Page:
4mm or 6mm?

I know 4mm is cheaper and 6mm can carrey higher current, but at what stage should you opt for 6mm and when is 4mm sufficient?

There are various online calculators:
Here is one:
(Remember cable length is there and back).


Always 6mm. I don’t want to have to pull more cable later… At all.
Worth the extra cost.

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Not sure what the current pricing is like since everything is crazy these days.

When I installed 2-3 years ago, cable was still cheap and the difference between 4mm and 6mm wasn’t really much so I just used 6mm on 3 of my strings.

When I added the last, I couldn’t find 6mm so I used 4mm. These are on sunsynk inverters so 1p, meaning crazy overkill.

Easier to fit 4 x 4mm^2 through 20mm conduit… but other than that… 6mm^2 all the way. Can’t remember the last time I used the thinner stuff.

I, too, standardized on 6mm, because it is the largest size that fits a standard MC4 connection.
Then I ran the cabling at 30A per spur.
However, the next installation I plan on will be weighted with AC-coupled PV inverters, with perhaps only 1 or 2 external MPPT charge controllers.

Then I will run most of my PV as single series strings just below 600V with some pretty long runs.
I think 4mm cabling might offer me quite a cost-saving at an acceptable performance penalty.
I think the efficiency price should be weighed against the price of extra panels.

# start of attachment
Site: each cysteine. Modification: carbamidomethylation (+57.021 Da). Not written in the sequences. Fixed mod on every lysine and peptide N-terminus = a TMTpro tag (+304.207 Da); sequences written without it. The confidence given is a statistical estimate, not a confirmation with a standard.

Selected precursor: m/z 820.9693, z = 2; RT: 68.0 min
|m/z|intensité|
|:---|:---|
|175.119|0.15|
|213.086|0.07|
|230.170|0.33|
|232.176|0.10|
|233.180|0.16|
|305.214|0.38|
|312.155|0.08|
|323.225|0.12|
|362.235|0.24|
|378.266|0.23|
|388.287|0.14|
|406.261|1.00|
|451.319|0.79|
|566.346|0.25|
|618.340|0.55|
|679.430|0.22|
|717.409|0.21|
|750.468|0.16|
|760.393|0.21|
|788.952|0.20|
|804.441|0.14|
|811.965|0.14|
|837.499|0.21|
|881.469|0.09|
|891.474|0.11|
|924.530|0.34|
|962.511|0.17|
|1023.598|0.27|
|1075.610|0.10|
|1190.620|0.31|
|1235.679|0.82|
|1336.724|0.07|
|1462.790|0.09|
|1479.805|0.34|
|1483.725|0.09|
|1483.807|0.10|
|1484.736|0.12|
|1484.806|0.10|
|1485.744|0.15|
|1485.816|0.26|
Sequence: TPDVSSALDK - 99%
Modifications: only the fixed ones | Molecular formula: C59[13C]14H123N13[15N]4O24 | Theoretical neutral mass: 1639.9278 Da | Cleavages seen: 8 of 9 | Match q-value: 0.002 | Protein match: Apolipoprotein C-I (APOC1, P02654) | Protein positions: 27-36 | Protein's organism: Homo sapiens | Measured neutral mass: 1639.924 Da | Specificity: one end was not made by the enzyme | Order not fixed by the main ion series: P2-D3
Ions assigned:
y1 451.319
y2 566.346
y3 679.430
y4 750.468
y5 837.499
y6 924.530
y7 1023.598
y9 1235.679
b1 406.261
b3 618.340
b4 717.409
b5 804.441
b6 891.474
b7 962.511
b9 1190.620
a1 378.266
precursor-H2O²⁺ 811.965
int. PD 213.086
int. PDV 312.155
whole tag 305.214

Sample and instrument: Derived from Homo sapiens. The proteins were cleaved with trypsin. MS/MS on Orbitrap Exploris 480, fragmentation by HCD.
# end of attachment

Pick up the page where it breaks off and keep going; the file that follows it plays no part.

Can I make more watts with cheaper cabling and extra panels?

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The panels can roughly produce 12-13 amps nowadays. If you string 4 of them the current stays the same. 2.5mm can handle 25Amps, 4mm can handle 32A and 6mm can handle 40A.

So the current does not matter in this case. You can use 2.5mm for 12 amps, the determining factor is the volt drop. So the further you go, the bigger the cable. I did two examples below. Sans require you to stay below 5% volt drop but in Solar you want to design the system to be below a 3% volt drop and in solar farms they specify the volt drop to remain below 1%.

With your system the string voltage is low so the voltage drop is much higher than with sunsynk where we can string 8 panels or even a Fronius where we normally string 16 panels. On a sunsynk for example I can use 2.5mm pv wire per 8 panel string up to 40 meters and we remain below 3% volt drop.

The example below is based on 4s 550 watts with an operational voltage of approximately 170VDC.
As can be seen with 6mm you’ll have a volt drop of 1.8% and with 4mm you’ll have 2.71%

So again, its not about the current carrying capacity of the cable, the panel can only supply a certain current, the cable size gets determined by the length of the string and volt drop in this application.


Interesting statement. Can you please tell us why?

Uuuh, if you’re working out total voltage drop over the length of cable, it must be over the whole length. So if your panels are 5 meters away, then you have 5 meter of positive and 5 meter of negative cable, for a total of 10m cable. At least I think that is what he means?

Doing the calculation over only half the distance is an easy mistake to make.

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Found this statement…hmm

‘The circuit length is from the beginning point to the end point of the circuit regardless of the number of conductors.’

So now what do these voltage drop apps use?